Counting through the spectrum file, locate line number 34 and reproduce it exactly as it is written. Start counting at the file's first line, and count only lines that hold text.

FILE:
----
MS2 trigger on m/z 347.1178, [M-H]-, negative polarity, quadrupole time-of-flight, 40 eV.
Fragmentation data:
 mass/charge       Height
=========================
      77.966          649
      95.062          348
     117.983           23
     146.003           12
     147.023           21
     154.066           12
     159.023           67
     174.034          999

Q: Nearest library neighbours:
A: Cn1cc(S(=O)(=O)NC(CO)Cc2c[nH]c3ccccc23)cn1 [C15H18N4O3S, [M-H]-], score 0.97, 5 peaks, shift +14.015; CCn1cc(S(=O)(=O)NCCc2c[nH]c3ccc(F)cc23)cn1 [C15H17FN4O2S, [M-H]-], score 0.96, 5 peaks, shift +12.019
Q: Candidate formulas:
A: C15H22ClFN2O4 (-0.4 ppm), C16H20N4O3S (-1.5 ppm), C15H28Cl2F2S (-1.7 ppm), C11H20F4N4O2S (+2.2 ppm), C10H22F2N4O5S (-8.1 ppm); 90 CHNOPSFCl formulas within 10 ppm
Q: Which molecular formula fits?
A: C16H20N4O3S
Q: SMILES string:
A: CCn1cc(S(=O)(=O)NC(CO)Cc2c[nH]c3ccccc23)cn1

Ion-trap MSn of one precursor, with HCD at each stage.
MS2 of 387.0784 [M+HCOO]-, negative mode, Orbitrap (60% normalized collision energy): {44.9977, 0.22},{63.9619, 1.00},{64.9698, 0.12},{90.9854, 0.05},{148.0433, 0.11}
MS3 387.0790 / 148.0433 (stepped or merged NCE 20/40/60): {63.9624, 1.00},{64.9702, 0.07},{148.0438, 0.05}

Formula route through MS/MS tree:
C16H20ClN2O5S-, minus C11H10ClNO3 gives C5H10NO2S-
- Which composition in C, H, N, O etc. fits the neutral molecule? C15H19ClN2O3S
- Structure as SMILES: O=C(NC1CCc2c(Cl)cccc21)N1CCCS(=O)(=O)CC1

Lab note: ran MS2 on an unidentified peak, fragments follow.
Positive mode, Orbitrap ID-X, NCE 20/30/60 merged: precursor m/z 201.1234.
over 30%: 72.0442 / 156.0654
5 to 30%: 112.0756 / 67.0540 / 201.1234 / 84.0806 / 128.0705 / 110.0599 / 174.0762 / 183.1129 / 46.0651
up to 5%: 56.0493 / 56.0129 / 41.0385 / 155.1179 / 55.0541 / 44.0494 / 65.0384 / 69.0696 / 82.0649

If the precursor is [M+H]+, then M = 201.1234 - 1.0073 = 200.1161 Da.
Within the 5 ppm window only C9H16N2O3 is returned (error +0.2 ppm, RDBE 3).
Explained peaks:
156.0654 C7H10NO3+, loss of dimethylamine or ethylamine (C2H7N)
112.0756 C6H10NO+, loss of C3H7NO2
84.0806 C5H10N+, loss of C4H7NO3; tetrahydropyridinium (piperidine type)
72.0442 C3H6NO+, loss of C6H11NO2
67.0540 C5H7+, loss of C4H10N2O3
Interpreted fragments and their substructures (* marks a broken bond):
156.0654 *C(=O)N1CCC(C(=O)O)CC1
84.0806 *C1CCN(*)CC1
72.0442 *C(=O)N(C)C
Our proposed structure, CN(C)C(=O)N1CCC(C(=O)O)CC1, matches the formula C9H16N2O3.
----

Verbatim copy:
Within the 5 ppm window only C9H16N2O3 is returned (error +0.2 ppm, RDBE 3).